Revised Estimate Sees Impacts from Weather, Lower Public Construction Budgets for 2017-2018
Sept. 28, 2017 – Skokie, Ill. – Annual cement consumption is expected to climb by 2.6 percent during 2017 and 2.8 percent in 2018, according to new projections by the Portland Cement Association (PCA). The updated forecast adjusts downward PCA projections released earlier this year. Bad weather and lower anticipated budgets for the public construction sector are among the factors that have prompted the adoption of a more modest growth outlook.
“Once infrastructure and tax reform initiatives take hold and affect economic and construction activity, then we can expect growth in cement consumption to accelerate to higher levels,” said Ed Sullivan, PCA senior vice president and chief economist.
Sullivan noted the updated forecast assumes tax reform and a $250 billion national infrastructure program spearheaded by the Trump administration and Congress, but this now isn’t likely to begin until mid-2019. The dual fiscal stimuli will accelerate GDP growth, construction spending, and cement consumption. With unemployment expected to be even lower than today’s levels, these fiscal programs will add to inflationary pressures.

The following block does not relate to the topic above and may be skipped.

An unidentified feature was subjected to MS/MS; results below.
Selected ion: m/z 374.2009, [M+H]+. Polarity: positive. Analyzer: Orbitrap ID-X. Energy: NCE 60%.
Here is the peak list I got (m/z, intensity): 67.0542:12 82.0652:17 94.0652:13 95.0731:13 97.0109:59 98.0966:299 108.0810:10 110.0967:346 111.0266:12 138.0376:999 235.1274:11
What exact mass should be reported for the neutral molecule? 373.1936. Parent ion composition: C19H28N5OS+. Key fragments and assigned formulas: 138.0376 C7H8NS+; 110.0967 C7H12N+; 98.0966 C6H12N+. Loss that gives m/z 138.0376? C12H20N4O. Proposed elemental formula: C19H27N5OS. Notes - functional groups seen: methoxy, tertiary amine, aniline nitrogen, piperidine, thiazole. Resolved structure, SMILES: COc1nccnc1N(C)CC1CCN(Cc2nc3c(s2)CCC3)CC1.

PCA also noted that rising inflation will necessitate a stronger Federal Reserve reaction and is expected to result in a rapid and perhaps larger-than-expected increase in interest rates.
“Construction is an interest sensitive sector and a slowdown and perhaps a decline in activity is expected beginning in late 2021,” Sullivan noted.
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For more information: Holly Arthur, email@example.com 202-719-1979.
The Portland Cement Association (PCA), founded in 1916, is the premier policy, research, education, and market intelligence organization serving America’s cement manufacturers. PCA members represent 93 percent of U.S. cement production capacity and have facilities in all 50 states. The association promotes safety, sustainability, and innovation in all aspects of construction, fosters continuous improvement in cement manufacturing and distribution, and generally promotes economic growth and sound infrastructure investment. For more information, visit www.cement.org.